If you’re an English native learning French, then you probably know how painful learning the conjugations can be. After all, in English, the conjugation rules are much simpler and you don’t have to learn so many verb modifications by heart.
Even the present tense of the indicative mood can be challenging; there are eight tenses and four moods in the French language, which means numerous new verb forms and tons of conjugation rules. No wonder that many beginning learners find it extremely difficult to break through the conjugations in French. That’s not a reason to give up, though.
Yes, mastering French verb conjugation can be a very challenging part of French grammar. However, if you create a system that will help your brain memorize all the different endings, your life will become so much easier. And we’re here to aid you in that.
Let’s take a look at the basics of French conjugation together - it doesn’t have to be as hard as it seems.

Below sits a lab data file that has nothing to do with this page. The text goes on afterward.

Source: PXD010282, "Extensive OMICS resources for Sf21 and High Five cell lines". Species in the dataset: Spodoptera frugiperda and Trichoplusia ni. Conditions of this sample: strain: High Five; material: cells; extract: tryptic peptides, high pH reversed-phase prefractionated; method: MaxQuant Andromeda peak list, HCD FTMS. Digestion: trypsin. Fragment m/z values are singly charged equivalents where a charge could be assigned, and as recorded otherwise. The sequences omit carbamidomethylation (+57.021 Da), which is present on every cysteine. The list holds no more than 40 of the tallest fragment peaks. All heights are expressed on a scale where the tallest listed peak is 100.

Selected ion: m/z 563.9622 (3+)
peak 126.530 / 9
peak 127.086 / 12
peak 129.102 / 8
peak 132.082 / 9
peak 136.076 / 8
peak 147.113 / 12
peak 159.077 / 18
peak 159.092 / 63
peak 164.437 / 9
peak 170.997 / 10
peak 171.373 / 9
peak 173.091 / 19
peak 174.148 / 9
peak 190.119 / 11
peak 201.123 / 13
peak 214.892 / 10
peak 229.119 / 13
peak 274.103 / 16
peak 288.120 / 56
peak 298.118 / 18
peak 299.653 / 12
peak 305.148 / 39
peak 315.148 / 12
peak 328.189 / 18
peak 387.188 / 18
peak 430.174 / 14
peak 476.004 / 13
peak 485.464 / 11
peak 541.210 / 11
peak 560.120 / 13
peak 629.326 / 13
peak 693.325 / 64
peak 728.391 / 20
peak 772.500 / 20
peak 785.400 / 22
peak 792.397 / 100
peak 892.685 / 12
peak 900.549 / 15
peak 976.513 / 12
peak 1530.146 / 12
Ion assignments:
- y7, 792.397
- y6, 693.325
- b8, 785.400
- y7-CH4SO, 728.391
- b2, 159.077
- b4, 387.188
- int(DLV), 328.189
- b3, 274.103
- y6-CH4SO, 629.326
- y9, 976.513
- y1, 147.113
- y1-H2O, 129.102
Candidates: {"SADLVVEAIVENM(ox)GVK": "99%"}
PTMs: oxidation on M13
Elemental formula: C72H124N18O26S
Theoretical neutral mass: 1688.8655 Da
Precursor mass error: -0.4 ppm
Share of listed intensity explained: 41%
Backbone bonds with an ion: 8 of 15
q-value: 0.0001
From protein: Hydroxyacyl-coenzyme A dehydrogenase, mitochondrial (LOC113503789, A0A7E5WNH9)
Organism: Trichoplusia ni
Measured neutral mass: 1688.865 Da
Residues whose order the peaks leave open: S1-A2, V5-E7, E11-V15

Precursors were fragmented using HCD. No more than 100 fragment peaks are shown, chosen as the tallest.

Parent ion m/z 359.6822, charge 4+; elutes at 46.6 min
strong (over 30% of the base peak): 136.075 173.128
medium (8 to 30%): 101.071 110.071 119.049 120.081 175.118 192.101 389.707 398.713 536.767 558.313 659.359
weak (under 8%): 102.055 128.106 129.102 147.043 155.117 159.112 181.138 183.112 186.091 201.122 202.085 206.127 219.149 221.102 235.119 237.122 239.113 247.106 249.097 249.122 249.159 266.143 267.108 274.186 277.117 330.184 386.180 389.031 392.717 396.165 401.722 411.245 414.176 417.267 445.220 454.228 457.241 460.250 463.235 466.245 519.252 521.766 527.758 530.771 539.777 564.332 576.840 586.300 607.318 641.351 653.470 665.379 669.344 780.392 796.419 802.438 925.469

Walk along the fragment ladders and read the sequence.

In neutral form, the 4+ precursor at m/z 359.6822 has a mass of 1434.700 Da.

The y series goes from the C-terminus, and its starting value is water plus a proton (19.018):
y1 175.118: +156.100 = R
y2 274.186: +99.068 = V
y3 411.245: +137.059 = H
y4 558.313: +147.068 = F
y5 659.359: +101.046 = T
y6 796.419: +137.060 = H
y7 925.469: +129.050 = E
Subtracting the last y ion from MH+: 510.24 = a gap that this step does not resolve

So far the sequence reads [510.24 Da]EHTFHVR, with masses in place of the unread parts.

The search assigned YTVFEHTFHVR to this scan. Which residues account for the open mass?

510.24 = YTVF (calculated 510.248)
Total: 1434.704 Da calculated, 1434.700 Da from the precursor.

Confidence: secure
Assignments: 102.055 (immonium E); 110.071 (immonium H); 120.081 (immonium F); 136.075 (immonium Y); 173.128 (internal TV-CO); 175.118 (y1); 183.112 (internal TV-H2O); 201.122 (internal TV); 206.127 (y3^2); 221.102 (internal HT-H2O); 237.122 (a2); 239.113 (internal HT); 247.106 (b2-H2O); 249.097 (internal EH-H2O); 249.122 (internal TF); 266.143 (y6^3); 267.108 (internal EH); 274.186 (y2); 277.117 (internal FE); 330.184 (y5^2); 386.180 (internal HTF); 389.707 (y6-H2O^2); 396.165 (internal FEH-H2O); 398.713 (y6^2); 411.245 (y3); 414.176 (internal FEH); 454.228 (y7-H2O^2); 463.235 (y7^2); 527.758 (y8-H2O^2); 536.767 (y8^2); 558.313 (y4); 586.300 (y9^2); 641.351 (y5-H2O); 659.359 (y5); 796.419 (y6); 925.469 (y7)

Verb Tenses vs. Verb Moods vs. Voices
As we have mentioned before, there are several verb tenses and verb moods in French. And while many beginning French learners use them together - for example, when comparing passé simple and subjonctif - they are not the same.
Verb tenses are used to identify the time period when the action happened - for example, in the past, in the present, or in the future. These are three main verb tenses in French (the same as in English), but there are also several variations of them - for example, passé anterior or plus-que-parfait.
On the other hand, verb moods can exist in different tenses - for example, the subjunctive mood that is used to identify possibilities. However, verbs in both tenses and moods have very similar ways of being conjugated - they use a certain root of the verb and the ending appropriate for that mood or tense.
There are four verbal moods in French: indicative, subjunctive, conditional and imperative.